30 November 2011
POWER STRUGGLES AND THE STRONG WOMAN
“Morning Glory”, directed by Roger Mitchell, is a romantic comedy and a reification of morning television. It is heavily coated in a formula base plot – the female protagonist is faced with obstacles in which she must overcome to prove her worth to those who have doubted her wrong; while simultaneously balancing her love interest. One of the most prominent archetypes in comedy is the strong woman archetype. The strong woman plays an outstanding role portraying power struggles, especially in the workplace. Becky Fuller, 28, is a high-energy and wide-eyed assistant producer. She quickly becomes a likable character in which the audience cannot help but root for. Through her struggles with pursuing her dreams of becoming an executive producer at the Today Show, Becky finds herself hired to revitalize a morning show in turmoil. Throughout the movie she experiences struggles with herself, her network, and the male alazon - Mike Pomeroy, a former news anchor acclaimed for his experience in covering “real” news. There is a parallel growth between all the characters in the movie as well as the morning show itself.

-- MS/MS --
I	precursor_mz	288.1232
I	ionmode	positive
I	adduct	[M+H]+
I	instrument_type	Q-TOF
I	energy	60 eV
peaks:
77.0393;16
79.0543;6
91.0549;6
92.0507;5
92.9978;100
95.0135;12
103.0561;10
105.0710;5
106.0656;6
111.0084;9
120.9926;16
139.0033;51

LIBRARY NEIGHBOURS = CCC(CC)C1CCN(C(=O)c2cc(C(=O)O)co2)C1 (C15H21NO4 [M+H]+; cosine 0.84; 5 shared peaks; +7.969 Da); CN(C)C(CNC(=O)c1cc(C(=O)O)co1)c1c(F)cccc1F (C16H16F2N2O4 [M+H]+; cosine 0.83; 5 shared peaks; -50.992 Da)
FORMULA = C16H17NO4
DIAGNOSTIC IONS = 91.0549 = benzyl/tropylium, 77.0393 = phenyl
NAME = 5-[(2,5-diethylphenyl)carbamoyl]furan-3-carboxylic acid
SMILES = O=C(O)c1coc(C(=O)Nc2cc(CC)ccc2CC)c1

The movie begins with a date, visually framing Becky’s obvious social ineptness and her overt dedication to work. Because of her job in early morning news, the audience sees her on a “3p.m. dinner” date with a marketing executive, whose job adds into the irony of the duo. Becky is chained to her phone and unable to talk about anything other than her work. She stumbles over her words and acts as if she were still a pubescent teenager on her first date. The marketing executive immediately realizes her awkwardness and incapacity to remove herself from her job and quickly asks for the check. Here the audience sympathizes for Becky, seeing her struggle in trying to fulfill one of life’s basic needs: companionship. The date is followed by a montage of her daily routine...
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